(First of a two-part history)
Samuele Sebastiani insisted on “nothing but the best” when he decided to create a state of the art movie theater constructed on a lot he owned across First Street East from the Sonoma Plaza. It was 1932—the depth of the Great Depression—and the founder of the Sebastiani wine dynasty started by retaining San Francisco architect James W. Reid to design his dream theater.
A native of New Brunswick, Canada, after study at MIT and Beaux Arts in Paris, Reid began his architectural practice in Indiana where he was joined by his brother Merritt Reid, also an architect. When only 34, Reid was asked by an Indiana railroad millionaire to come to California to design a resort hotel on property near San Diego, which became the fabled Del Coronado. Then the Reid brothers moved to San Francisco, where James directed the design work. They became famous for the charm of their classic revival designs and the use of steel.
In 1891 the Reids designed the Oregonian Building in Portland, Oregon, the first steel-framed high rise on the west coast, followed in 1897 by the San Francisco Call Building, the tallest west of Chicago. In the 1906 San Francisco earthquake and fire, although fire damaged, the Call building and the Reid-designed Fairmont Hotel, survived due to the steel framing. Among their other architectural triumphs were the Cliff House Restaurant, the First Congregational Church and the Temple of Music in Golden Gate Park.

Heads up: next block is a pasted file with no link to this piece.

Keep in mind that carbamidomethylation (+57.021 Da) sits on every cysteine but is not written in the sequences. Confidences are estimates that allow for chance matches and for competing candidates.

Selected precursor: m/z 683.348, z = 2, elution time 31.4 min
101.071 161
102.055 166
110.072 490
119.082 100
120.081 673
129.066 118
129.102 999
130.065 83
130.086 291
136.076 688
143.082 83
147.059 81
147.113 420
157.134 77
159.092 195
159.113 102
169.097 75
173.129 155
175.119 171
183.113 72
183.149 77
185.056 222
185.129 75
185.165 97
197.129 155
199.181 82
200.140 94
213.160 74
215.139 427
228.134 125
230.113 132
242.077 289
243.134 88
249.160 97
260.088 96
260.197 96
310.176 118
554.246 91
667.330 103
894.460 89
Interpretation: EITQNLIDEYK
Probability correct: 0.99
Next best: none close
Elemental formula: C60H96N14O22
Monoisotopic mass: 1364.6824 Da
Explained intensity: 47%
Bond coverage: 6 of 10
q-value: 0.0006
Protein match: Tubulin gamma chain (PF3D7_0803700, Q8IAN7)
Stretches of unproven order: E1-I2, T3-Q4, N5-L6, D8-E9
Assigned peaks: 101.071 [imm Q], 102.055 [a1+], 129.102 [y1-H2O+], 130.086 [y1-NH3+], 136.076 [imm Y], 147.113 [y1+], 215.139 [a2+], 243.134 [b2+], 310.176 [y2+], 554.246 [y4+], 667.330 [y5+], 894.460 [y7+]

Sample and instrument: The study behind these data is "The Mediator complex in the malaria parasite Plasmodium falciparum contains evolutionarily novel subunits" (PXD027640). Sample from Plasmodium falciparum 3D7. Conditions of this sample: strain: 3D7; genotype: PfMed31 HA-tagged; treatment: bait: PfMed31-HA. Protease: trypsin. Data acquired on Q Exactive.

Starting in 1907 the Reid office designed many of northern California’s most luxurious movie theaters including the Alexandria, Coliseum, Balboa, Embassy, Metro and other major San Francisco cinemas, the Grand Lake in Oakland, the Oaks in Berkeley, the El Camino in San Rafael, and the Sequoia in Mill Valley.
When brother Merritt Reid died on January 4, 1932, James decided to close their office, but Samuele Sebastiani convinced him to design one more theater, with no expense spared. So 80-year old James Reid personally began the drawings for the Sebastiani Theatre, choosing “theatre” with the Canadian/English spelling.